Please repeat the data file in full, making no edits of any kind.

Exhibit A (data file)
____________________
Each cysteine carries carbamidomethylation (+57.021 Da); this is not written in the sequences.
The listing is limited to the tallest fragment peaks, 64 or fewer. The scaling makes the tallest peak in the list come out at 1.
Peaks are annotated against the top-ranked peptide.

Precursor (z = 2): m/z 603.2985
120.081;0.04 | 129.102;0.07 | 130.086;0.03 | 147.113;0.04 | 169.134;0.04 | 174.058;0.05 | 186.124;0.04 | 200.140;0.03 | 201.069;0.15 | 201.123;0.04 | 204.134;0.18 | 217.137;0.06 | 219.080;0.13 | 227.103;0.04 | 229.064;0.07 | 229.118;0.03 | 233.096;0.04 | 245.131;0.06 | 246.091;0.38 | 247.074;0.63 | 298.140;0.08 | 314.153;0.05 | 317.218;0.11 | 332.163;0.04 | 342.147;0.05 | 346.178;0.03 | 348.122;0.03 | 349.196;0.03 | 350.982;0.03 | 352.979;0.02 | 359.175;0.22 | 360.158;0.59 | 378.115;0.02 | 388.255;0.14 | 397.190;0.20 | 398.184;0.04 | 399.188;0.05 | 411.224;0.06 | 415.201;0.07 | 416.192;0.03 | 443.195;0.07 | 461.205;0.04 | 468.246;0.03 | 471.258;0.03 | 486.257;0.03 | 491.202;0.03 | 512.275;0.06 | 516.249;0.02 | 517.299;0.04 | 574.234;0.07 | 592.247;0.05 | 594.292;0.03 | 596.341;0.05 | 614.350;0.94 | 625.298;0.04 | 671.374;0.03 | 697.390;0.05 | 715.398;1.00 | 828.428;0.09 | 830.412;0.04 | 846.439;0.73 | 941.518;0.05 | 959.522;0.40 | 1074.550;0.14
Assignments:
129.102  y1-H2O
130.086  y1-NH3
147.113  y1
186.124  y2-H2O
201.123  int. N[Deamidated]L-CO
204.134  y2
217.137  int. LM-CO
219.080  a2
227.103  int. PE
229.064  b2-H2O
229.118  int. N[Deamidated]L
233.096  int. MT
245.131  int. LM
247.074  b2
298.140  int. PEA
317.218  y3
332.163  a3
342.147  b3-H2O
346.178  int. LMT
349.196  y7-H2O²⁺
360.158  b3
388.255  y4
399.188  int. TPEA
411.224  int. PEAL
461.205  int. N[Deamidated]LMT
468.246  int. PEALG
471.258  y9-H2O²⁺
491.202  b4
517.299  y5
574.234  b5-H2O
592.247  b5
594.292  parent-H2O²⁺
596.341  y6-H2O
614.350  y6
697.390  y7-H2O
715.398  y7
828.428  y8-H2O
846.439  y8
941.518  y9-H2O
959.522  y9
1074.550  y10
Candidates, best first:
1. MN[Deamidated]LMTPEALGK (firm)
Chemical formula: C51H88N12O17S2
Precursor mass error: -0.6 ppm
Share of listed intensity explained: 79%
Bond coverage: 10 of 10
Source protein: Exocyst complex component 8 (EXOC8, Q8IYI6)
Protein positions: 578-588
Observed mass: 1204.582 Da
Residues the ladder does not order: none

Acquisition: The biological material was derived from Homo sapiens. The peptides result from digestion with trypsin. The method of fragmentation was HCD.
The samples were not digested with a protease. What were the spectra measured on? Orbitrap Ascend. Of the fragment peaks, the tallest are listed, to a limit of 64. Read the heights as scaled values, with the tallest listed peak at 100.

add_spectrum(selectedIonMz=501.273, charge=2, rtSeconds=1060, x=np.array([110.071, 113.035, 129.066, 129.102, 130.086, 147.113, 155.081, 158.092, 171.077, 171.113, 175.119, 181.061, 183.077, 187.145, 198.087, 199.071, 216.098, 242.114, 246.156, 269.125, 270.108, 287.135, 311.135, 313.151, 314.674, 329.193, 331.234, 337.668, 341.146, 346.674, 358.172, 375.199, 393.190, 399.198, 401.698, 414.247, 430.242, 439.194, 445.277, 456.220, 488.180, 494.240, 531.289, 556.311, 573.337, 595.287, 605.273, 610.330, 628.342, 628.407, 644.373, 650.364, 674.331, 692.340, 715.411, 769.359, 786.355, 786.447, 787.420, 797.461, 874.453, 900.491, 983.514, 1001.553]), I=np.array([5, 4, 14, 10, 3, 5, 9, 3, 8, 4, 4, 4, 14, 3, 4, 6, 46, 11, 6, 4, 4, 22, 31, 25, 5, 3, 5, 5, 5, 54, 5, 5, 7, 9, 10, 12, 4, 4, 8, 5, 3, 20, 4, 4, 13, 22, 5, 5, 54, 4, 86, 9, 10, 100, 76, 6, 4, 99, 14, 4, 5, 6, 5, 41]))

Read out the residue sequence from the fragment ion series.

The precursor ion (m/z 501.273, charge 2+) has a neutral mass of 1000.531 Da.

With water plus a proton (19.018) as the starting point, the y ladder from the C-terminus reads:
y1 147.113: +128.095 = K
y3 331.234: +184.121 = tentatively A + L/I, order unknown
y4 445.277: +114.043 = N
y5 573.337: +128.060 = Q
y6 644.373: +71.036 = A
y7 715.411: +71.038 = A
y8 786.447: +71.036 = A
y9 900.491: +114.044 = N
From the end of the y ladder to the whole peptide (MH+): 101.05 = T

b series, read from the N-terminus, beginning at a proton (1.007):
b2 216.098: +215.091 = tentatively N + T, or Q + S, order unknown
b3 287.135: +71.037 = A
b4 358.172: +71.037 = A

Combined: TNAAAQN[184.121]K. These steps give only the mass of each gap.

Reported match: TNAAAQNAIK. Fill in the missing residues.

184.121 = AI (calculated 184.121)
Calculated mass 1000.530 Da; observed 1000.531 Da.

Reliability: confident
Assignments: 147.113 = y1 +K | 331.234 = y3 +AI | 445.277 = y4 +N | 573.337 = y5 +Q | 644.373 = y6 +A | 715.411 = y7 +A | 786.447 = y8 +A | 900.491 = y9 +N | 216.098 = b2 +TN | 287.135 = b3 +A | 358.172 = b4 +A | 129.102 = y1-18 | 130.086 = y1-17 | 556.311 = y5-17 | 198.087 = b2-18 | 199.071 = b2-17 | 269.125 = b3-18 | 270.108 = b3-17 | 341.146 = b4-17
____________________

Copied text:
Each cysteine carries carbamidomethylation (+57.021 Da); this is not written in the sequences.
The listing is limited to the tallest fragment peaks, 64 or fewer. The scaling makes the tallest peak in the list come out at 1.
Peaks are annotated against the top-ranked peptide.

Precursor (z = 2): m/z 603.2985
120.081;0.04 | 129.102;0.07 | 130.086;0.03 | 147.113;0.04 | 169.134;0.04 | 174.058;0.05 | 186.124;0.04 | 200.140;0.03 | 201.069;0.15 | 201.123;0.04 | 204.134;0.18 | 217.137;0.06 | 219.080;0.13 | 227.103;0.04 | 229.064;0.07 | 229.118;0.03 | 233.096;0.04 | 245.131;0.06 | 246.091;0.38 | 247.074;0.63 | 298.140;0.08 | 314.153;0.05 | 317.218;0.11 | 332.163;0.04 | 342.147;0.05 | 346.178;0.03 | 348.122;0.03 | 349.196;0.03 | 350.982;0.03 | 352.979;0.02 | 359.175;0.22 | 360.158;0.59 | 378.115;0.02 | 388.255;0.14 | 397.190;0.20 | 398.184;0.04 | 399.188;0.05 | 411.224;0.06 | 415.201;0.07 | 416.192;0.03 | 443.195;0.07 | 461.205;0.04 | 468.246;0.03 | 471.258;0.03 | 486.257;0.03 | 491.202;0.03 | 512.275;0.06 | 516.249;0.02 | 517.299;0.04 | 574.234;0.07 | 592.247;0.05 | 594.292;0.03 | 596.341;0.05 | 614.350;0.94 | 625.298;0.04 | 671.374;0.03 | 697.390;0.05 | 715.398;1.00 | 828.428;0.09 | 830.412;0.04 | 846.439;0.73 | 941.518;0.05 | 959.522;0.40 | 1074.550;0.14
Assignments:
129.102  y1-H2O
130.086  y1-NH3
147.113  y1
186.124  y2-H2O
201.123  int. N[Deamidated]L-CO
204.134  y2
217.137  int. LM-CO
219.080  a2
227.103  int. PE
229.064  b2-H2O
229.118  int. N[Deamidated]L
233.096  int. MT
245.131  int. LM
247.074  b2
298.140  int. PEA
317.218  y3
332.163  a3
342.147  b3-H2O
346.178  int. LMT
349.196  y7-H2O²⁺
360.158  b3
388.255  y4
399.188  int. TPEA
411.224  int. PEAL
461.205  int. N[Deamidated]LMT
468.246  int. PEALG
471.258  y9-H2O²⁺
491.202  b4
517.299  y5
574.234  b5-H2O
592.247  b5
594.292  parent-H2O²⁺
596.341  y6-H2O
614.350  y6
697.390  y7-H2O
715.398  y7
828.428  y8-H2O
846.439  y8
941.518  y9-H2O
959.522  y9
1074.550  y10
Candidates, best first:
1. MN[Deamidated]LMTPEALGK (firm)
Chemical formula: C51H88N12O17S2
Precursor mass error: -0.6 ppm
Share of listed intensity explained: 79%
Bond coverage: 10 of 10
Source protein: Exocyst complex component 8 (EXOC8, Q8IYI6)
Protein positions: 578-588
Observed mass: 1204.582 Da
Residues the ladder does not order: none

Acquisition: The biological material was derived from Homo sapiens. The peptides result from digestion with trypsin. The method of fragmentation was HCD.
The samples were not digested with a protease. What were the spectra measured on? Orbitrap Ascend. Of the fragment peaks, the tallest are listed, to a limit of 64. Read the heights as scaled values, with the tallest listed peak at 100.

add_spectrum(selectedIonMz=501.273, charge=2, rtSeconds=1060, x=np.array([110.071, 113.035, 129.066, 129.102, 130.086, 147.113, 155.081, 158.092, 171.077, 171.113, 175.119, 181.061, 183.077, 187.145, 198.087, 199.071, 216.098, 242.114, 246.156, 269.125, 270.108, 287.135, 311.135, 313.151, 314.674, 329.193, 331.234, 337.668, 341.146, 346.674, 358.172, 375.199, 393.190, 399.198, 401.698, 414.247, 430.242, 439.194, 445.277, 456.220, 488.180, 494.240, 531.289, 556.311, 573.337, 595.287, 605.273, 610.330, 628.342, 628.407, 644.373, 650.364, 674.331, 692.340, 715.411, 769.359, 786.355, 786.447, 787.420, 797.461, 874.453, 900.491, 983.514, 1001.553]), I=np.array([5, 4, 14, 10, 3, 5, 9, 3, 8, 4, 4, 4, 14, 3, 4, 6, 46, 11, 6, 4, 4, 22, 31, 25, 5, 3, 5, 5, 5, 54, 5, 5, 7, 9, 10, 12, 4, 4, 8, 5, 3, 20, 4, 4, 13, 22, 5, 5, 54, 4, 86, 9, 10, 100, 76, 6, 4, 99, 14, 4, 5, 6, 5, 41]))

Read out the residue sequence from the fragment ion series.

The precursor ion (m/z 501.273, charge 2+) has a neutral mass of 1000.531 Da.

With water plus a proton (19.018) as the starting point, the y ladder from the C-terminus reads:
y1 147.113: +128.095 = K
y3 331.234: +184.121 = tentatively A + L/I, order unknown
y4 445.277: +114.043 = N
y5 573.337: +128.060 = Q
y6 644.373: +71.036 = A
y7 715.411: +71.038 = A
y8 786.447: +71.036 = A
y9 900.491: +114.044 = N
From the end of the y ladder to the whole peptide (MH+): 101.05 = T

b series, read from the N-terminus, beginning at a proton (1.007):
b2 216.098: +215.091 = tentatively N + T, or Q + S, order unknown
b3 287.135: +71.037 = A
b4 358.172: +71.037 = A

Combined: TNAAAQN[184.121]K. These steps give only the mass of each gap.

Reported match: TNAAAQNAIK. Fill in the missing residues.

184.121 = AI (calculated 184.121)
Calculated mass 1000.530 Da; observed 1000.531 Da.

Reliability: confident
Assignments: 147.113 = y1 +K | 331.234 = y3 +AI | 445.277 = y4 +N | 573.337 = y5 +Q | 644.373 = y6 +A | 715.411 = y7 +A | 786.447 = y8 +A | 900.491 = y9 +N | 216.098 = b2 +TN | 287.135 = b3 +A | 358.172 = b4 +A | 129.102 = y1-18 | 130.086 = y1-17 | 556.311 = y5-17 | 198.087 = b2-18 | 199.071 = b2-17 | 269.125 = b3-18 | 270.108 = b3-17 | 341.146 = b4-17